The Persian Autumn
Dec 29, 2019 | David Rosenberg
For a long time it looked like the spread of Iranian influence across the Middle East was unstoppable. Lebanon has long been in Iran’s pocket via Hezbollah. Then the chaos created by the US invasion of Iraq opened an opportunity for Teheran to wield power there too. The Syrian civil war created yet another bridgehead, as did the Hamas takeover of Gaza.
Now, the entire Iran-hegemony enterprise is at risk. Protests have been going on in Iraq and Lebanon for weeks, bringing their economies to a near standstill and forcing their Iran-approved prime ministers to step down. There’s no end in sight to the protests for the very good reason that the Iraqi and Lebanese leaders are powerless to address the protesters’ demands for change without fundamentally altering the system of government that has kept them, and Iran, in power.
The standoff between the protesters and the authorities is a zero-sum game that the governments may yet win, temporarily. But they will have to fight and fight again until they lose.
Other outposts of Iranian hegemony are also at risk. The civil war in Syria has wound down, but the country is still divided between the government, rebels, the Kurds and a Turkish occupation. The economic distress that has kindled the protests in Iraq and Lebanon could just as easily spread to Syria (though more likely, given the government’s zero-tolerance for dissent, public expression of discontent could just lead to renewed fighting).
In Gaza, Israel’s and Egypt’s blockades and Hamas corruption have led to massive poverty and growing anger at those in power.
In all these places, the governments are de facto part of the Iranian empire. From Iraq to Lebanon to Syria and Gaza, the local politicians are loyal to Teheran. In Iraq and Lebanon, the governments are teetering, and in Syria and Gaza, it’s ripe to teeter.
Thus it just could be that unemployed Iraqis and Lebanese struggling to get through the month succeed where Israeli sorties over Syria and US President Donald Trump’s campaign of “maximum pressure” on Teheran have so far failed. They could bring down Iran’s imperial ambitions for the Middle East.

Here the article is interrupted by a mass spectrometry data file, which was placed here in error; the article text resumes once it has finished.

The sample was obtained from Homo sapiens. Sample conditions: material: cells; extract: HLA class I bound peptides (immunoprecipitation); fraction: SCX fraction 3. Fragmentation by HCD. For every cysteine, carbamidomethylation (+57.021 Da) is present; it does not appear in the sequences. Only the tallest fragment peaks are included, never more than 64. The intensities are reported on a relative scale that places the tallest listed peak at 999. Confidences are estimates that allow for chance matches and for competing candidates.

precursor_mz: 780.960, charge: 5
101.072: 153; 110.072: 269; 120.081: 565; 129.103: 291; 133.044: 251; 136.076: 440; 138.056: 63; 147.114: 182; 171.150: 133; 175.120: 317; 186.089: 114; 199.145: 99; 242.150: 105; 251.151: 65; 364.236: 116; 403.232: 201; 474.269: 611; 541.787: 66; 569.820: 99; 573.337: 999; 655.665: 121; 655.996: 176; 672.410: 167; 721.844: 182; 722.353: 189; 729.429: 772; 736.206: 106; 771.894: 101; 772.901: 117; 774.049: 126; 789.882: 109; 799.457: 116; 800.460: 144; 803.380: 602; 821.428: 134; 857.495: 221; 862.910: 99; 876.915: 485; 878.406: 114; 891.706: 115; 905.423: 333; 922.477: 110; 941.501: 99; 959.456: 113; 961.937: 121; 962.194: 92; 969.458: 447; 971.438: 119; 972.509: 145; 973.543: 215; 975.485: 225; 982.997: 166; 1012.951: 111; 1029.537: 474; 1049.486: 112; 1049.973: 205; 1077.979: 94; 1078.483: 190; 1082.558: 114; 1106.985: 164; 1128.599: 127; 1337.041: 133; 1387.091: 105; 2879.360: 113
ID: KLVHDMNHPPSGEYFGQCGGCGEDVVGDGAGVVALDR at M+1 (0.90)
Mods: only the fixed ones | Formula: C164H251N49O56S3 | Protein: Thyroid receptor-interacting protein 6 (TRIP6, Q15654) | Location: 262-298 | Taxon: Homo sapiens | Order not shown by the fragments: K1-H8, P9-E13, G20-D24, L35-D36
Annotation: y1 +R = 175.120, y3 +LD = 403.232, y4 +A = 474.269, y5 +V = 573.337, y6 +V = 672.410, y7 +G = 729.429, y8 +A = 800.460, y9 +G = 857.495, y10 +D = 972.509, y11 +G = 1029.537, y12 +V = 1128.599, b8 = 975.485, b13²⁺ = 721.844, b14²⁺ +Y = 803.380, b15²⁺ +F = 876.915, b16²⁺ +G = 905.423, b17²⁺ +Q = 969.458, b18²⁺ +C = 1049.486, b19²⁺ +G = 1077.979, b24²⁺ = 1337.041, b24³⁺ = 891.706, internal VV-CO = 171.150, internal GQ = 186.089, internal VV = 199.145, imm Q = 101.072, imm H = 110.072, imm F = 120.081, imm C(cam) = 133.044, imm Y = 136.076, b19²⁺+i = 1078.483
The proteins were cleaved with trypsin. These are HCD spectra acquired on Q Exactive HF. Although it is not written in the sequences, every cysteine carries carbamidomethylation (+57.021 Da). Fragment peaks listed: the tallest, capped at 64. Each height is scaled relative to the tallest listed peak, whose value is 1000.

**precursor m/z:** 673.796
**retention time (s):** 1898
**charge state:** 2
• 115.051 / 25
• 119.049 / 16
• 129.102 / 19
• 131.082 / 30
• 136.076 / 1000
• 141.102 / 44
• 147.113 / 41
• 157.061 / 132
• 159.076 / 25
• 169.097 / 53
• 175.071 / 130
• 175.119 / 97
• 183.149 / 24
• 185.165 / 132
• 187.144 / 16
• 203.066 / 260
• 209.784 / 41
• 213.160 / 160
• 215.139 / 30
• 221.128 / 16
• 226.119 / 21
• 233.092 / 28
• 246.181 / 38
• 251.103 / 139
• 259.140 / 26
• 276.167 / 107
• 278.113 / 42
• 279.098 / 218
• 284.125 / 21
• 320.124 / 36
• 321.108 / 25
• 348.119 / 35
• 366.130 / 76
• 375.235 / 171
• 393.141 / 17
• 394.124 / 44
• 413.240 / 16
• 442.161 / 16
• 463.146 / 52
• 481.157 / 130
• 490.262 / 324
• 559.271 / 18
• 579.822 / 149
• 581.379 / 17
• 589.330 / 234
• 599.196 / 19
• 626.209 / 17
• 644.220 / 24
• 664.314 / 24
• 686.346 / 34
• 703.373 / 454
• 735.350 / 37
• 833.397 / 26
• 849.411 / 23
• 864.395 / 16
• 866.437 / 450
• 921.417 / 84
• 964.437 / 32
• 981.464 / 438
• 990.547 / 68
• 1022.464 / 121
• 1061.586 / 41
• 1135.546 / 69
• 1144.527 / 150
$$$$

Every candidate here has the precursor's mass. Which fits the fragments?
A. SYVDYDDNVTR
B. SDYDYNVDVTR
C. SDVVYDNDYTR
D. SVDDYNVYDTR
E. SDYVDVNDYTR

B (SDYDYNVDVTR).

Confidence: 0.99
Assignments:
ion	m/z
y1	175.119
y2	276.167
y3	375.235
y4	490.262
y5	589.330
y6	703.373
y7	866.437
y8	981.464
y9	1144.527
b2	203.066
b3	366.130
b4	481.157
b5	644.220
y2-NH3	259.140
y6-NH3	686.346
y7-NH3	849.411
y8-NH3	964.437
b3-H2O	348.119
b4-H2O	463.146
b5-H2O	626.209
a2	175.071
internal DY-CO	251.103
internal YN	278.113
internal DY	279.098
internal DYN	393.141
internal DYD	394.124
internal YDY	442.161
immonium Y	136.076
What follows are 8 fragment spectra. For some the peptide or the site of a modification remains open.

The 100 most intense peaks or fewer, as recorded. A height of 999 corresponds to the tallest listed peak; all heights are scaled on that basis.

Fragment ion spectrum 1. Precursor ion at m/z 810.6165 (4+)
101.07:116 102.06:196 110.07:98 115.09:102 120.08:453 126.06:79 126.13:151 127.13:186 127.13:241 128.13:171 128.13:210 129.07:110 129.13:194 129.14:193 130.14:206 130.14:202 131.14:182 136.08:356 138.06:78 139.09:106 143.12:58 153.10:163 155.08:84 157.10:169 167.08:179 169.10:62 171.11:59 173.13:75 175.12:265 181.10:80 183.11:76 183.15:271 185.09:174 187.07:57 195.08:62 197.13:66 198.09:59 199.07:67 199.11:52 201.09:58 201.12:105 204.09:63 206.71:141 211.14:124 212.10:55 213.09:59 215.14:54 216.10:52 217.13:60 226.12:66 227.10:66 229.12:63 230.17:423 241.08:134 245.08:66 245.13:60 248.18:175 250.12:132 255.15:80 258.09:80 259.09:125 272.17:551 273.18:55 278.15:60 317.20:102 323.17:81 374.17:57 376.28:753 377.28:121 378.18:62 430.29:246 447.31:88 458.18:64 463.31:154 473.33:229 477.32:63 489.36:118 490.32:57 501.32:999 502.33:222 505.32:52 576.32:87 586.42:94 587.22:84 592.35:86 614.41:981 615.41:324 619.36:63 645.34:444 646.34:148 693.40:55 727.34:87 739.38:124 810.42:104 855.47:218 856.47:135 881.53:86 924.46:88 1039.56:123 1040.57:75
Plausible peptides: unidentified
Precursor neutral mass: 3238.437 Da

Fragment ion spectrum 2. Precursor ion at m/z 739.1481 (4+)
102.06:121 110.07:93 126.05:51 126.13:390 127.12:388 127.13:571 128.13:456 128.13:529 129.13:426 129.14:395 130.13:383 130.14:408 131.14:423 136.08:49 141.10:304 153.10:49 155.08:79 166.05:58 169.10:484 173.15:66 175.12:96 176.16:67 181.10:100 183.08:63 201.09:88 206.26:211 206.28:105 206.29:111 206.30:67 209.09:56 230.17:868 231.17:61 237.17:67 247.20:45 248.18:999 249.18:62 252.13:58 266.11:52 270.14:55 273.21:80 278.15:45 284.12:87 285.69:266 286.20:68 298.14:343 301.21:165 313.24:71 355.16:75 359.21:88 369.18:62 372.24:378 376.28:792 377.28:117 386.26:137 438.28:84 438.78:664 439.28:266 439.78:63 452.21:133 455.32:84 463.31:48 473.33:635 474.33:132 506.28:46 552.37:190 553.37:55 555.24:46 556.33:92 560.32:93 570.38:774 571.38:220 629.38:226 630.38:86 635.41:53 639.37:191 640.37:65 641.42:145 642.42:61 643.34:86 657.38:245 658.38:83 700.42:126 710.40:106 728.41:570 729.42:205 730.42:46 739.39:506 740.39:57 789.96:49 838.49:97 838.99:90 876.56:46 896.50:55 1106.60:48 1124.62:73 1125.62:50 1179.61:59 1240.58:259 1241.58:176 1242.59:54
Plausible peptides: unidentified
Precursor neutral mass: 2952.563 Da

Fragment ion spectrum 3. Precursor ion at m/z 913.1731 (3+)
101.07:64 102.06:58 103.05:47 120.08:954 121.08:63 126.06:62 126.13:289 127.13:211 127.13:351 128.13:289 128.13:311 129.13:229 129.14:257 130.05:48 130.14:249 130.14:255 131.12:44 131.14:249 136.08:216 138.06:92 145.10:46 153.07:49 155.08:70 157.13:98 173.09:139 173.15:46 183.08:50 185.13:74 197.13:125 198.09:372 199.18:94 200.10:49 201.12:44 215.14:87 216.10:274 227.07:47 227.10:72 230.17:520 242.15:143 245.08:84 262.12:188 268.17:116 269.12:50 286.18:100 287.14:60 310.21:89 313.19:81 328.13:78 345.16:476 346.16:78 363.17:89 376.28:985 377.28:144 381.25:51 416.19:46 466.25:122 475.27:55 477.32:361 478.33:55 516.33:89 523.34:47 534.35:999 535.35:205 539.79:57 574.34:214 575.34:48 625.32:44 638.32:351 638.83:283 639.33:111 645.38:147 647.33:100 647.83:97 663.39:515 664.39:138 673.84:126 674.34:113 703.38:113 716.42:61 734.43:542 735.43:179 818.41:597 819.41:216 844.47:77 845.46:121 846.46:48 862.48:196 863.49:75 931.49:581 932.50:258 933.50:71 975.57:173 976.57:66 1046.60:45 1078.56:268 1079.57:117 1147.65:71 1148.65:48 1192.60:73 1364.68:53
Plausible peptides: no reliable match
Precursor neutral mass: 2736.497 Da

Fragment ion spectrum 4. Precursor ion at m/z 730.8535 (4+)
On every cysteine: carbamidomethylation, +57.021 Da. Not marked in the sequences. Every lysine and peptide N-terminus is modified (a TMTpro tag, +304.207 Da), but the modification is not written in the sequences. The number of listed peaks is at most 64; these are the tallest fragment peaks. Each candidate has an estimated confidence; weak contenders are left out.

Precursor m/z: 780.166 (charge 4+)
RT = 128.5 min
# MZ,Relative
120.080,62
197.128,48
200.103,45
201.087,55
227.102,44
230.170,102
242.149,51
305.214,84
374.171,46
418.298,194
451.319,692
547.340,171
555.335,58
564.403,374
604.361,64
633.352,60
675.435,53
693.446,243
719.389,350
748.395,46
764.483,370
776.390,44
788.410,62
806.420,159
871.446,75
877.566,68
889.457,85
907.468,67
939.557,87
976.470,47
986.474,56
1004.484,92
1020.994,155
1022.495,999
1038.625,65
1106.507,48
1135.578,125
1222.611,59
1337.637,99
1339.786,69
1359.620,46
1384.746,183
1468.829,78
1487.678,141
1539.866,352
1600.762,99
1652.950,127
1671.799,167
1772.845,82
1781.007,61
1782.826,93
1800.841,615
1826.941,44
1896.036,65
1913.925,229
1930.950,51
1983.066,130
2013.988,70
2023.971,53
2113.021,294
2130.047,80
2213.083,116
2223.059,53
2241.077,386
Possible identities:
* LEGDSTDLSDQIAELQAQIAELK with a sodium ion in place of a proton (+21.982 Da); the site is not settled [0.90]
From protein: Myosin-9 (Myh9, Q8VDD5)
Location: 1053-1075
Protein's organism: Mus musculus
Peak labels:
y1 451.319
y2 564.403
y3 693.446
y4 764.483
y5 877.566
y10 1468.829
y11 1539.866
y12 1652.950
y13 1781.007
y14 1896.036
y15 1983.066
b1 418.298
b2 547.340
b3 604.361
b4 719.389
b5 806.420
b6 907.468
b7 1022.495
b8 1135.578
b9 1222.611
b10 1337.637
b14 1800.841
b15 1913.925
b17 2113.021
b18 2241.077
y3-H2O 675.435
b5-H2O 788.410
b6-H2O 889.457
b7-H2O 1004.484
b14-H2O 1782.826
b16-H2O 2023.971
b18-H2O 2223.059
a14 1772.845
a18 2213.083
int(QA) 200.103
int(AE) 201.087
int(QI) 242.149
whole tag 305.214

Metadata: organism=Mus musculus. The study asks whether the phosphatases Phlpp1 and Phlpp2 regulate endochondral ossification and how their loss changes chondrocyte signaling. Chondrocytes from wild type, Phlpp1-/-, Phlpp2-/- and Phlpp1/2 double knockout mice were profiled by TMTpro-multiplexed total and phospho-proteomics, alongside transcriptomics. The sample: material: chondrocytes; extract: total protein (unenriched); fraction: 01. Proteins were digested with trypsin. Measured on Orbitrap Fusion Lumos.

Iran also saw the same kind of mass protests, and its economy is in trouble, but at home Teheran is directly in control and has been able to largely quell the disturbances with a carefully constructed strategy of violence and internet blackouts. For its partner countries, it’s a different story. That is because the empire that Iran has built is an empire of anarchy.
Iran doesn’t have anything near the economic might to create relationships based on trade, investment or technology. It doesn’t even have the conventional military power to influence, much less occupy, neighbouring countries. It does have the soft power of Shi’ism, which it has leveraged in places where there are big Shi’ite populations. But even that strategy has its limits: In Iraq today, it’s Shi’ites who are leading the protests.
Iran’s principal resource in empire-building is chaos. It establishes itself in places where the government is weak (Lebanon and Iraq), desperate (Syria) or friendless and without resources (Gaza). It enroots itself by, among other things, sponsoring local militia groups as proxies, creating a web of money and patronage with local politicians, and by exploiting ethno-sectarian divisions.
It’s an effective system for a weak country, like Iran, that wants to act like a great power. But it’s not a sustainable one.
All of Iran’s Middle East outposts are suffering from severe economic distress. Lebanon’s woes have been so thoroughly reported on there’s no reason to repeat them all here. Iraq’s economy is similarly dysfunctional. Its petroleum industry – the only one of any real value – is thriving, but the profits accrue to a tiny elite of politicians and militia leaders. What’s left percolates down to a massive public sector workforce of bored, underemployed civil servants. Poverty and unemployment are rampant. Syria and Gaza are in such bad shape that their economies are barely functioning at all.
Certainly in the case of Lebanon and Iraq, their troubles are principally of their own making, with a dollop of help from Teheran. Lebanon was once a Middle East entrepot and banking centre. Even today it has a talented and educated population, even if many have left for lack of opportunity. Iraq has the world’s fourth-largest oil reserves and has exported no less than US$1 trillion of the stuff since 2005. Yet Lebanon and Iraq have both failed because the system of weak government that serves Teheran so well has failed the people they are supposed to be serving.
Something was going to have to give, and it seems it finally has. The weak governments cannot engage in serious economic policy and are starting to fall apart. The unemployed and the poor are starting to pour out into the street.
Teheran’s problem is that it doesn’t have the expertise or money to help its ailing allies fix their economies in the way the US, the Gulf states or international institutions might, and the governments of Iran’s clients are too weak and corrupt to do anything on their own.
It’s tempting to see the protests as a new “Arab Spring” – another stab at bringing down the corrupt, self-serving autocracies of the region after the first try ended so miserably. In fact, they are about that on one level, but on a more important level, what’s really happening should be called the “Persian Autumn”: the gradual collapse of Iranian aspirations.